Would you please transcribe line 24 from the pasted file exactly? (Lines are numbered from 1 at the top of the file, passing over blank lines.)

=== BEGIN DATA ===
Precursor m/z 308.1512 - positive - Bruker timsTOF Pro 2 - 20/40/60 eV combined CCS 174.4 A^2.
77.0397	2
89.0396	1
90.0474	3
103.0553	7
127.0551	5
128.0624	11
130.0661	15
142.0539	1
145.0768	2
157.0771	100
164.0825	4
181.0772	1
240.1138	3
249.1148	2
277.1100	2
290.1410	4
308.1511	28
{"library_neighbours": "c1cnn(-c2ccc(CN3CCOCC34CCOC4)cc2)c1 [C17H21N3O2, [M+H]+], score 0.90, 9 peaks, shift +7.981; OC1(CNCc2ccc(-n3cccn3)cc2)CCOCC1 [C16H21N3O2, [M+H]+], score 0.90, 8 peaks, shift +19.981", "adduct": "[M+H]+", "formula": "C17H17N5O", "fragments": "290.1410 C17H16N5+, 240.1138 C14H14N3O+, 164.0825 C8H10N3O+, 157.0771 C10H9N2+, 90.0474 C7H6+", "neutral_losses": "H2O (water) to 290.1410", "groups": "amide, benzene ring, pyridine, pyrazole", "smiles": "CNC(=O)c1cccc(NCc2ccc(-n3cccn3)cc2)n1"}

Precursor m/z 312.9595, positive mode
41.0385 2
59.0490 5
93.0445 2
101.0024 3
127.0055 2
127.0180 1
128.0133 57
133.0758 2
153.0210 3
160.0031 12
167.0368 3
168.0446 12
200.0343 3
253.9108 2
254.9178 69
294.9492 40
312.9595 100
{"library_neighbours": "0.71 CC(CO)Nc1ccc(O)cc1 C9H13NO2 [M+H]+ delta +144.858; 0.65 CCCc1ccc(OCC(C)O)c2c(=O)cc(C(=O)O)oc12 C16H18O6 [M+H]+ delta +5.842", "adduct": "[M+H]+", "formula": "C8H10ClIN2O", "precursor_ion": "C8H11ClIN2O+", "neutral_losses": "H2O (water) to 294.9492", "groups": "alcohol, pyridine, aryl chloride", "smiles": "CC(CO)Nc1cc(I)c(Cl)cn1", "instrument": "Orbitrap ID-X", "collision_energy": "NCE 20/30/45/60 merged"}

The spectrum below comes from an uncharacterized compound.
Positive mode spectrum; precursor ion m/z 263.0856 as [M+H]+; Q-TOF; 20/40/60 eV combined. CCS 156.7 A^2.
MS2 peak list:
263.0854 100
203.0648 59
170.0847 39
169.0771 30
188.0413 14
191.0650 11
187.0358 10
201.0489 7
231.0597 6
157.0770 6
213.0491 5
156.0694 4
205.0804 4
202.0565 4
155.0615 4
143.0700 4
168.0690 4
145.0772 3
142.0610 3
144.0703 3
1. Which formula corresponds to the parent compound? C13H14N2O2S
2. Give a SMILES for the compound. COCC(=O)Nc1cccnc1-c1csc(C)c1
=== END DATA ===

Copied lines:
101.0024 3